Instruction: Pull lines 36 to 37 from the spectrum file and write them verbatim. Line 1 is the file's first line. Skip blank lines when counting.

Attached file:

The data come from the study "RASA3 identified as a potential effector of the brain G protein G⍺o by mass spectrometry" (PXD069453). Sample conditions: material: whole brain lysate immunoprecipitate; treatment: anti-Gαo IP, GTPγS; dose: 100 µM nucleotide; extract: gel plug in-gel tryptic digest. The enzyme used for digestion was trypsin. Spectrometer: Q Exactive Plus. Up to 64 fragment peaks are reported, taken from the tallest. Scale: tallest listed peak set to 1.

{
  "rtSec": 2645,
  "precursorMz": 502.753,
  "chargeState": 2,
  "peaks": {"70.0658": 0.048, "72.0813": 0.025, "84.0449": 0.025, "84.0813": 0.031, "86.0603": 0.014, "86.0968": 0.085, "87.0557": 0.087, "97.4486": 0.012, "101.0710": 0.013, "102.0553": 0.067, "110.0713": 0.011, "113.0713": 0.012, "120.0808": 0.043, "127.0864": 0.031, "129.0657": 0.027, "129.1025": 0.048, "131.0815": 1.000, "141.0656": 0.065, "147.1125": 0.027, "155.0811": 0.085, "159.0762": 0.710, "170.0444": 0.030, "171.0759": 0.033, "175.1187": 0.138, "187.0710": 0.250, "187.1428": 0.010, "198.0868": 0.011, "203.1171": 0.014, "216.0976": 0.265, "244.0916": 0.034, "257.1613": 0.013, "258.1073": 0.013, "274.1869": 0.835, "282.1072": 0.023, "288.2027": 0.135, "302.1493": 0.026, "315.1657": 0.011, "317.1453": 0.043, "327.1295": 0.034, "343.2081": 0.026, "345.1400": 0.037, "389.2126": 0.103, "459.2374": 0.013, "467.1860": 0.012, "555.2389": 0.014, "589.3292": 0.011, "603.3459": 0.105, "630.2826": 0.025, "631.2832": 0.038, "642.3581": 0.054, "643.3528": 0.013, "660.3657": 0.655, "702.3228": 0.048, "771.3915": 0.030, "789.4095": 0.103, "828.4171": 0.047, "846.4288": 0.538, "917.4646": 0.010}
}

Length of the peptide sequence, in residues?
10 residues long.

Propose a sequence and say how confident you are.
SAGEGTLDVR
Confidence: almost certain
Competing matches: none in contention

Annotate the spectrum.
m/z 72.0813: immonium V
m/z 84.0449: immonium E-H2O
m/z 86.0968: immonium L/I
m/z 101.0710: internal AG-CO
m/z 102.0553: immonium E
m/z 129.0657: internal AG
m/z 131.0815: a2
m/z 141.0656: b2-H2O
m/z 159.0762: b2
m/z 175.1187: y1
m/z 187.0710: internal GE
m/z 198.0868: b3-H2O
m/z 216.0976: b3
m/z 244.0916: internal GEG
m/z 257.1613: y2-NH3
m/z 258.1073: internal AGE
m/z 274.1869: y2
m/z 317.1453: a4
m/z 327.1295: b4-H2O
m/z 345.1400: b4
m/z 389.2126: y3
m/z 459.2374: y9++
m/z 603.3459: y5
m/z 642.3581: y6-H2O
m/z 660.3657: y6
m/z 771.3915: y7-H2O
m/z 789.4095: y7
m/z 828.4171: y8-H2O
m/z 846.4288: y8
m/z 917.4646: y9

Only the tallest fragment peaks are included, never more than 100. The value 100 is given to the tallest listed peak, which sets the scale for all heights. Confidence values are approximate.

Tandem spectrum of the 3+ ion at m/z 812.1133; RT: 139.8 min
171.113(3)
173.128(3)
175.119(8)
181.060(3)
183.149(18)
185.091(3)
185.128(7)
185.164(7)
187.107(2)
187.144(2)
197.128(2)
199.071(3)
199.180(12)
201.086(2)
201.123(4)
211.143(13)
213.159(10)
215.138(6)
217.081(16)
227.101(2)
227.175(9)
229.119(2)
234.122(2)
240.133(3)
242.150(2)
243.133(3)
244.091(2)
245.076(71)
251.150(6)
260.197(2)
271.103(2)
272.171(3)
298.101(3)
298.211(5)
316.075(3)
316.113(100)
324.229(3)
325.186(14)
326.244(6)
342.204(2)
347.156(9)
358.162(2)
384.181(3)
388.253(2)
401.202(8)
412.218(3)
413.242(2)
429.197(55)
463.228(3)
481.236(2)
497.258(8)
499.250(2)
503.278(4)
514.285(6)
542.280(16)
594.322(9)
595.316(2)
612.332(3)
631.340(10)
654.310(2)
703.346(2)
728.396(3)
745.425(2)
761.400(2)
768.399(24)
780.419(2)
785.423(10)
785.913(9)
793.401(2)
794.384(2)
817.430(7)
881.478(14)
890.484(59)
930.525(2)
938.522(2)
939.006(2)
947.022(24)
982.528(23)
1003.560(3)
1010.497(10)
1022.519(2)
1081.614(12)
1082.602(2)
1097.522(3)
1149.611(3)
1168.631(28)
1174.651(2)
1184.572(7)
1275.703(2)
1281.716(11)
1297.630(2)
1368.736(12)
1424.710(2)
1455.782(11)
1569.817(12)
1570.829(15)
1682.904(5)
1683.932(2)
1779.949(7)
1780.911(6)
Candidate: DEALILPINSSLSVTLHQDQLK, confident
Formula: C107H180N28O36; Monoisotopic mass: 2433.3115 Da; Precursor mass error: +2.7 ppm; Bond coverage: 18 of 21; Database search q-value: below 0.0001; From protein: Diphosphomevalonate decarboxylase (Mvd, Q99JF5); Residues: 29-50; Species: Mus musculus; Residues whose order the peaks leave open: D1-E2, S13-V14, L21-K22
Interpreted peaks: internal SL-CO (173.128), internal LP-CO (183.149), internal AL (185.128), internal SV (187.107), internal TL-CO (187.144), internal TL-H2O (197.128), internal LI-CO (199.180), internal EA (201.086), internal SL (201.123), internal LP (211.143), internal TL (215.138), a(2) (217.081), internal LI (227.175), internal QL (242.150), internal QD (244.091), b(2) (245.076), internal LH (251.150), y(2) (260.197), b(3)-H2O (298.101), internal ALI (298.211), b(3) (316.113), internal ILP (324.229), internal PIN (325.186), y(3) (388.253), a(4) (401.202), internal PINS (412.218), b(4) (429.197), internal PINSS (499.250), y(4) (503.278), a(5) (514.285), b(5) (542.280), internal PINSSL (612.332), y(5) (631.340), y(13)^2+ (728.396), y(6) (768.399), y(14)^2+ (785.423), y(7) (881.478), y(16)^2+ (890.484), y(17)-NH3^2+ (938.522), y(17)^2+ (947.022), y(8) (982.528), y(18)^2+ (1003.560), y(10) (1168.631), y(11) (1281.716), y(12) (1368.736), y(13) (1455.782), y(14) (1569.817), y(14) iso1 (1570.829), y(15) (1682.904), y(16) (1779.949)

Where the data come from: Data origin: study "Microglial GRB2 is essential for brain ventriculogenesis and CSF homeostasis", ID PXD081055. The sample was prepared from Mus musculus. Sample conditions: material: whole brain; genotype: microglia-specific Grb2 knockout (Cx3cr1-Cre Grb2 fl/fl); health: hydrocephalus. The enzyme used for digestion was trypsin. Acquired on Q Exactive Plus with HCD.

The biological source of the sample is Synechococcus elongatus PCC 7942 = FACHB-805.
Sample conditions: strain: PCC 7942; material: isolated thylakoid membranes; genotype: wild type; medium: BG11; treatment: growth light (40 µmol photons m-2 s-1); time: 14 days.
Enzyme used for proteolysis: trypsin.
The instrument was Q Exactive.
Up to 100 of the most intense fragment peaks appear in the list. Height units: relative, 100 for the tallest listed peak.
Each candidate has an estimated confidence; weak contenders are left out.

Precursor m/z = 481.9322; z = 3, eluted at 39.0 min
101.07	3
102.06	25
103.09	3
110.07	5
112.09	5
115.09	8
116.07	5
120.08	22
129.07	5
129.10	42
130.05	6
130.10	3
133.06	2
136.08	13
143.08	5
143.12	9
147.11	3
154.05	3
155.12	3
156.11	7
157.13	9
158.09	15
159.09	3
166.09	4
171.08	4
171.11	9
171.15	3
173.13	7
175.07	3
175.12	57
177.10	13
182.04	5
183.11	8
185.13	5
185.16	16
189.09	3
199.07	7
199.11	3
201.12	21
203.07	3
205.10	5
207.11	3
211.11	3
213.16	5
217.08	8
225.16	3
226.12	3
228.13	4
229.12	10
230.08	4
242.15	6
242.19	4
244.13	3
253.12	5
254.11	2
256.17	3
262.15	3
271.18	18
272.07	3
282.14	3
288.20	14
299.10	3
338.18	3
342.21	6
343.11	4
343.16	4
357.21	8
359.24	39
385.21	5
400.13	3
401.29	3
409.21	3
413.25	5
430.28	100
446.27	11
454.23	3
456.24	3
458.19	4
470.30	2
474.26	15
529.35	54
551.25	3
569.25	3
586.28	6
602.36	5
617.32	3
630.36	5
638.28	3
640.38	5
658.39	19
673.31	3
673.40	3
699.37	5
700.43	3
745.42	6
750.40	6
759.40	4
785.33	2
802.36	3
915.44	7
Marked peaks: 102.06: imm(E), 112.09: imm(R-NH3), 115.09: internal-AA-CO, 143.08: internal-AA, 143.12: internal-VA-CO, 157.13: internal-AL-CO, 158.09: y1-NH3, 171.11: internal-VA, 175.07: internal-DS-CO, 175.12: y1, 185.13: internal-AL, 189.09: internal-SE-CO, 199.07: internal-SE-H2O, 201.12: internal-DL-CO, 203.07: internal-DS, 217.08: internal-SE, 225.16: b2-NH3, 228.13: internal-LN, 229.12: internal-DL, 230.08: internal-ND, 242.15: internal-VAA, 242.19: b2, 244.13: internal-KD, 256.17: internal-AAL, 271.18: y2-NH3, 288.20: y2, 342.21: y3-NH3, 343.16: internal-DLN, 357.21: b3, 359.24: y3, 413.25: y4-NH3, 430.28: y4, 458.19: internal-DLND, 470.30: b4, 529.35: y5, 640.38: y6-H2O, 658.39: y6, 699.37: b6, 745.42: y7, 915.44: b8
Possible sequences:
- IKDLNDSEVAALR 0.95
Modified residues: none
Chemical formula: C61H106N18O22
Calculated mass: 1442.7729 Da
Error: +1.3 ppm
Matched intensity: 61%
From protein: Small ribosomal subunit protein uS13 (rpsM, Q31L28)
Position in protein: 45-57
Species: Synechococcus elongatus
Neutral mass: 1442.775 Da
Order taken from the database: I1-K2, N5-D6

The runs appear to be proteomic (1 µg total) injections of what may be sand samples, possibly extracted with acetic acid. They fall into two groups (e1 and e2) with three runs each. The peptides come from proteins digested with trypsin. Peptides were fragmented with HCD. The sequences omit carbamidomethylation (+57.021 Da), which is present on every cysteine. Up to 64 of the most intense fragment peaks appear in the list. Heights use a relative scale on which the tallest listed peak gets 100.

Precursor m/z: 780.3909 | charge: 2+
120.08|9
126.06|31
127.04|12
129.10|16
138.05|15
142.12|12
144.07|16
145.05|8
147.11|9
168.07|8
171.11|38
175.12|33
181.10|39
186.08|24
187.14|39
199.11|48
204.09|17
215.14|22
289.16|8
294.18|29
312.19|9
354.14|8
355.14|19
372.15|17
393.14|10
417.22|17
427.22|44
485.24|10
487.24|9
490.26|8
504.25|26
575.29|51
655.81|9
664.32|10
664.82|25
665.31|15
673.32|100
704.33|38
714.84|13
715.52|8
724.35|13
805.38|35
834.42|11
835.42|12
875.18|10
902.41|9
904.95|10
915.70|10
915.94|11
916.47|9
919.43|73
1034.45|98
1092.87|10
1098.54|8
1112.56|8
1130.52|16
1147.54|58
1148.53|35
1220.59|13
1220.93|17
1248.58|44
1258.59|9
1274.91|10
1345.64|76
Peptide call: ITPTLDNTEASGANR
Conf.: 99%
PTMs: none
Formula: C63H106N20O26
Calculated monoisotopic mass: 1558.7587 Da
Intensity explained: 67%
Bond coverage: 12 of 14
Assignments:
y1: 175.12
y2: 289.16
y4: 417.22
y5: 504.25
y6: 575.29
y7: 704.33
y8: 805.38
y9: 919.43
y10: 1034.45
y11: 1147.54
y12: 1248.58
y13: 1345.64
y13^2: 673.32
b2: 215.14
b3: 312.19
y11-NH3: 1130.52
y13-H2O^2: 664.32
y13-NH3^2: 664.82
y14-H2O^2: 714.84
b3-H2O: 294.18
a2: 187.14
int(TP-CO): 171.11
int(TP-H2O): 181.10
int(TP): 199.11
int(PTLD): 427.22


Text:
m/z 459.2374: y9++
m/z 603.3459: y5